Wednesday, January 11, 2012

Lunch Week 2: Vegetarian Bibimbap

So every Sunday, I head over to the kitchen to whip up a big batch of food for lunch next week. Yes, I brown bag. And I almost always do it, unless I become too busy to even buy cold cuts from the deli. I do it for several reasons being health, finance, and laziness. Now, you may think that spending hours on a day off to prep and cook five meals at once is hardly lazy. But let me remind you, I hate it when the time comes to decide what to eat for lunch every day. I work in Midtown so the choices are endless. My problem, the more choices, the harder it is for me. So it's much easier for me to have my lunch ready and already decided.

So my lunch for the week: Vegetable Bibimbap
Just like anyone else, spending the new year watching one's weight is like a routine. New resolutions on healthy eating, gym attending, and curbing "bad" vices. But it doesn't mean it has to be boring and torturous. While some of us may be eating unexciting salads day in and day out which will most likely lead the person to quite sooner than later, I've opted to introduce more vegetables to my diet in a delicious way. Sauces and spices are really the way to go. It adds to much flavor and depth to a dish that you would soon forget that you're only eating vegetables. Exploring other ethnic cuisines is a great way to find new flavors. So I looked back to my bibimbap post from last year and realized that it needed much improvement.

As any recipe goes, the prep takes a lot of time. But doing it ahead of time saves you a headache in the future. Here I have chopped scallions, blanched fernbrake, minced garlic, washed beansprouts, shredded carrots and zucchini, sliced shitake mushrooms (once dried but rehydrated overnight), and spinach (not pictured). Before I go on, I'd like to briefly talk about my new Rikon vegetable peeler/shredder. It's amazing. It shreds vegetables really easily and quickly. It's easy to clean and takes up hardly any space. No more purchasing pre-shredded vegetables dowsed in chemicals to prevent rot. Nope! Only fresh whole vegetables for me!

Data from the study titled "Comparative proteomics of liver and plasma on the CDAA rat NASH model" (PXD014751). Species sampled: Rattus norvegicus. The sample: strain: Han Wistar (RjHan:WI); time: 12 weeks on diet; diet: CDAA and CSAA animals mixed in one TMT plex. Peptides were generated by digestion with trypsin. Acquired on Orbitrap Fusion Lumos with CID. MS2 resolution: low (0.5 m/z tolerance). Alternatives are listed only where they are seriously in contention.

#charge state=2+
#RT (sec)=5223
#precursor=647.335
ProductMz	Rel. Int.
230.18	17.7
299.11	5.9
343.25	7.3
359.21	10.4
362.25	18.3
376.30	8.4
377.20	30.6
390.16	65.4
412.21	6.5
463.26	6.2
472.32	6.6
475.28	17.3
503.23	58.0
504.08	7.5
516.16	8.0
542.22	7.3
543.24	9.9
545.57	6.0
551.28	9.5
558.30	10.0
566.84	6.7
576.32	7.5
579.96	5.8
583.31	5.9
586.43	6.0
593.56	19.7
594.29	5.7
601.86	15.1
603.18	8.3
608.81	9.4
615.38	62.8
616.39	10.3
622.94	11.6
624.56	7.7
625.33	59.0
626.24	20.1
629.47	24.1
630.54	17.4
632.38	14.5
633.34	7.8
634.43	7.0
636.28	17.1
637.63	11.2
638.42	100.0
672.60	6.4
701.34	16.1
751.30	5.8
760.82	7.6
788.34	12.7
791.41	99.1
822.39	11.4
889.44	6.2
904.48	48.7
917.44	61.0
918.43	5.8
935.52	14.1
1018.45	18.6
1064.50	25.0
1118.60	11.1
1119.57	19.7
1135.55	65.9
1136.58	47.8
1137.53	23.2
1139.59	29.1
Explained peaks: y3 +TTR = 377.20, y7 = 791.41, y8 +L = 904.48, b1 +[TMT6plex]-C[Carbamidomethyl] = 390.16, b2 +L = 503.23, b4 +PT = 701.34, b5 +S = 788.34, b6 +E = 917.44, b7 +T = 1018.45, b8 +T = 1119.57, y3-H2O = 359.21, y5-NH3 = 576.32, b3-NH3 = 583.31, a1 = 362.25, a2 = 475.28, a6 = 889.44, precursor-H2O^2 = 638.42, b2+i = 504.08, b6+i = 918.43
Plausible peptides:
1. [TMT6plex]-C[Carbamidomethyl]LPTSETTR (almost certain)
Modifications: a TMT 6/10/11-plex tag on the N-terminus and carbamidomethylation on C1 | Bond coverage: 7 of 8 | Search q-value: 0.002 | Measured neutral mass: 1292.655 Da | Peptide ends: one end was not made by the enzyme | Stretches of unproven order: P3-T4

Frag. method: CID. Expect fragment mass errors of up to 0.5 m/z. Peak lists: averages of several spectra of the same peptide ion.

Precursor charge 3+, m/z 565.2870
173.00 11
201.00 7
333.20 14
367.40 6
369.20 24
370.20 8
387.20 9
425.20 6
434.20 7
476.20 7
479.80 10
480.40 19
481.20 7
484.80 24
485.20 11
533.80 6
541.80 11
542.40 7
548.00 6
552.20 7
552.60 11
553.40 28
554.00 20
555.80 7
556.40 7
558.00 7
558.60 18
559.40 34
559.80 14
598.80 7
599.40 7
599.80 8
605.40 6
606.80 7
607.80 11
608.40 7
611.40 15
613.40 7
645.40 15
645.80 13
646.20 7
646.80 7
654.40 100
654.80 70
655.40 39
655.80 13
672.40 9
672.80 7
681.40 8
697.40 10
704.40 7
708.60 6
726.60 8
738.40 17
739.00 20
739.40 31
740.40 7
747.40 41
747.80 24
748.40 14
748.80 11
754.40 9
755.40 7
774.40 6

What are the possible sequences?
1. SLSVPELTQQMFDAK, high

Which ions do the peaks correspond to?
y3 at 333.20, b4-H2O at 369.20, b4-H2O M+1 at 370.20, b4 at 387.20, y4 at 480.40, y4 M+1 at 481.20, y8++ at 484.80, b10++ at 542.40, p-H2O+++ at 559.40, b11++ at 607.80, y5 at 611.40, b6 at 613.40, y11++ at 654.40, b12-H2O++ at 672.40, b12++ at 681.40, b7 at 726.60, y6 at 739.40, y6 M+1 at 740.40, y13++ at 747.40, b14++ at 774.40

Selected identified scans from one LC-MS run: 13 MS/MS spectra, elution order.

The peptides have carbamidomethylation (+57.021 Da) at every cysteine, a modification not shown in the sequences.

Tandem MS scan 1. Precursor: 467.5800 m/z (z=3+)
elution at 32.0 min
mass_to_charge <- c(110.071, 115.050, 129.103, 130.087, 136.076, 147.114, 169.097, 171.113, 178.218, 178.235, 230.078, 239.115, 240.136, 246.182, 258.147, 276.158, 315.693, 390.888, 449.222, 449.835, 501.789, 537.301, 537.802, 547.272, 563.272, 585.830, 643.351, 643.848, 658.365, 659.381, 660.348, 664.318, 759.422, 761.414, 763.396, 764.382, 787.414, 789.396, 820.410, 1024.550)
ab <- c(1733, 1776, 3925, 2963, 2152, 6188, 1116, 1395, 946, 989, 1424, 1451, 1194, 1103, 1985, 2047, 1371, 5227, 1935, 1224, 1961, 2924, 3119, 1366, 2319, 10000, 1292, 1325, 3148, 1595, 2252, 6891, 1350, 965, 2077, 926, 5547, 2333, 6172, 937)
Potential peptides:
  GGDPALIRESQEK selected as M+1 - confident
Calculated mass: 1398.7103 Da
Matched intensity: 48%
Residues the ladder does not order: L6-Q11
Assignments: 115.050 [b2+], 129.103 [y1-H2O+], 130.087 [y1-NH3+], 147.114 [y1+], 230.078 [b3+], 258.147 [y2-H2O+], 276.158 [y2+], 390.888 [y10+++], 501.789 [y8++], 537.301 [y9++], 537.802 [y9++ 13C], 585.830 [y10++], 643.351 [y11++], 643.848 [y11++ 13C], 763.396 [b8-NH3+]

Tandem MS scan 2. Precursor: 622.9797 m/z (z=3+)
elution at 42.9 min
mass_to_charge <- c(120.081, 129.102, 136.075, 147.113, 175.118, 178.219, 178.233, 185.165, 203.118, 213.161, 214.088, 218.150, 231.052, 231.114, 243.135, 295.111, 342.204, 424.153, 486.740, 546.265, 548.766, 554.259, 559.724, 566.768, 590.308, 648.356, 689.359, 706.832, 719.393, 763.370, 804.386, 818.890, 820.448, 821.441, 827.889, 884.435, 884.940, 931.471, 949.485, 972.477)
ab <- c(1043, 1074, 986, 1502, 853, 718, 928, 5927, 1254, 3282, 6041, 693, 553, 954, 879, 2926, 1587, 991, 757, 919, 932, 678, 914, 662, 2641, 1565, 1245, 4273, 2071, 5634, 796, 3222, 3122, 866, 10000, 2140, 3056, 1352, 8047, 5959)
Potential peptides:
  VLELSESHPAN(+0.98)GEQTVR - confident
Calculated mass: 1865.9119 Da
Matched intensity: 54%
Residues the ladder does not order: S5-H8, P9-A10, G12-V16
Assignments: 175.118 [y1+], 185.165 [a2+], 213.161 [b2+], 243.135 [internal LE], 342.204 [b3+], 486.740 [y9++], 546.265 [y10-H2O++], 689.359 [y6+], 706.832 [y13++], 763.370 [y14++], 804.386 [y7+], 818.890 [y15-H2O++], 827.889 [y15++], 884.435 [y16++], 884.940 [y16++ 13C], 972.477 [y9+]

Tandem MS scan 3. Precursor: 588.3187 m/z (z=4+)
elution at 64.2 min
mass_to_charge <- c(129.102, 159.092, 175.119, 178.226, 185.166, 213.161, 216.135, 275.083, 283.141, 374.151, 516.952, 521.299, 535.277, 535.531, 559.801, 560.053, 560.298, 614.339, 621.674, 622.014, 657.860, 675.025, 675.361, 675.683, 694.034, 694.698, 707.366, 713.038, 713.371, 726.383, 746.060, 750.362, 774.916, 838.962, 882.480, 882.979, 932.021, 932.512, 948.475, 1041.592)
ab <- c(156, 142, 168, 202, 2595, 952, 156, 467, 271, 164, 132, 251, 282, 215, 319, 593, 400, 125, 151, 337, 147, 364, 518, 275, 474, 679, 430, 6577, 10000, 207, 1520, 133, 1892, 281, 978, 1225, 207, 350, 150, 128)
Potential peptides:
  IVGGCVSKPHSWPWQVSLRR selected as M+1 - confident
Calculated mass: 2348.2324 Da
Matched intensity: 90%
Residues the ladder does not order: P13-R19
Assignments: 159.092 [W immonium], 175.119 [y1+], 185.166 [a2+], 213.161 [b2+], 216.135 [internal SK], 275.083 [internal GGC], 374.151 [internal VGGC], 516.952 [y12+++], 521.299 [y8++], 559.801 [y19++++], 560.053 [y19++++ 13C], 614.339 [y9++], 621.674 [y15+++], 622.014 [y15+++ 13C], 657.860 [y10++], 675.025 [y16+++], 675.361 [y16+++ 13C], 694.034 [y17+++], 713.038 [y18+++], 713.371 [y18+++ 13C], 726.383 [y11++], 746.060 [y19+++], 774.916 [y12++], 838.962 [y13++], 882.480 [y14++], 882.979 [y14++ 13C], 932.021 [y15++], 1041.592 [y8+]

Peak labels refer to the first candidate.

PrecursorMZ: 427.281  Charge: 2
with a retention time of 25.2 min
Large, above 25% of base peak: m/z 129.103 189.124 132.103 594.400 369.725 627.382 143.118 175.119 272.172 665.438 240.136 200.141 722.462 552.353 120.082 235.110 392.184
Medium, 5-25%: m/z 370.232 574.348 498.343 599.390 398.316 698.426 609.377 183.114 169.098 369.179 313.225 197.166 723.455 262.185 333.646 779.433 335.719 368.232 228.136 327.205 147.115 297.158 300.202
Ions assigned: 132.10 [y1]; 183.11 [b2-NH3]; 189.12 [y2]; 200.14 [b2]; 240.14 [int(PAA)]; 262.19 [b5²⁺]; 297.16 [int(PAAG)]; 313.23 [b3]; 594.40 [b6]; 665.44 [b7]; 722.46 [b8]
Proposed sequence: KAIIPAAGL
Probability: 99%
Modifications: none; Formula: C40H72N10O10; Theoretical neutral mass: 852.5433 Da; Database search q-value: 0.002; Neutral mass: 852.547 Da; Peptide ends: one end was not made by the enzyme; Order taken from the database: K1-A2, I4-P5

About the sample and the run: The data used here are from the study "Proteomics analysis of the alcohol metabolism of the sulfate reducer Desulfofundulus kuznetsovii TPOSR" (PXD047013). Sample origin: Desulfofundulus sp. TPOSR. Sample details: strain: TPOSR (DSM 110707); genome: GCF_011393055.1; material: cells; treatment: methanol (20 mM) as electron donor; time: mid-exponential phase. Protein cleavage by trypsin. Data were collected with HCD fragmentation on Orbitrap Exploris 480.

Before you start cooking, make some rice in your cooker in the background. By the time you're done with the stove, the rice will be ready. So, I took each of the vegetables and sauteed them separately. Some with the minced garlic, others with soy sauce and sesame oil. Some were just lightly sauteed in oil. I tried to keep the natural flavor of the vegetables as much as possible. I actually enjoy the taste if they're cooked properly. No mushy overcooked vegetables here please. Below is the spinach and fernbrake.
The shitake mushrooms, carrots, and zucchini.
Bean sprouts that were lightly sauteed to retain its crunch.
And now the assembly. Place a layer of rice on the bottom in an even later. I used white Jasmine rice this time. On top, I liberally spread out the gojujang (Korean ) hot pepper paste. I layered this on the rice so that it wouldn't stick to the top of my container. Otherwise, it would go on top of the vegetables.
Then in even layers, I placed in the spinach, then fernbrake, carrots, zucchini, mushrooms, bean sprouts, then fresh scallions. Doesn't that look good? Lots of colors, flavors, and textures.
Lastly, I added a soft boiled egg in the middle to add a level of richness to the dish.
When it's time to eat, I heat up the food without the egg first. I wrap the egg in some plastic wrap for easy removal. Once the vegetables and rice are heated up, I place the unwrapped egg back into the container. Lastly, break the egg up and mix everything together. I like to fully mix everything until uniform. I enjoy having every ingredient in each bite.
This version of bibimbap came out much better. I used less rice and added more vegetables. I removed the beef but didn't miss it much. In fact, the flavor of the dish by itself is fantastic. I also added more gojijang sauce this time which was key. It's filling and satisfying. For a vegan version, forego the egg and gojujang (some versions contain anchovies).


  1. You make the prettiest food.

  2. @Cheese: I'm starting to graduate from just making tasty food to tasty and pretty food. Yay!

  3. Can you link the Rikon shredder? Mmm this looks good

  4. @FF: Sure! Here you go:

    I bought it from Sur La Table but it's available everywhere.

  5. Cool. So colorful.
    Veggie bimbimbap over salad any day.

  6. That looks wonderful! My sis and I were just talking about making this for our lunches soon. (well, she gets it from Bread and Butter, but I talked about making it)

  7. Just wanted to update that I made this... subbed a few different veggies, for what I could find and added shrimp instead of an egg. It was delicious! Thanks again for the idea!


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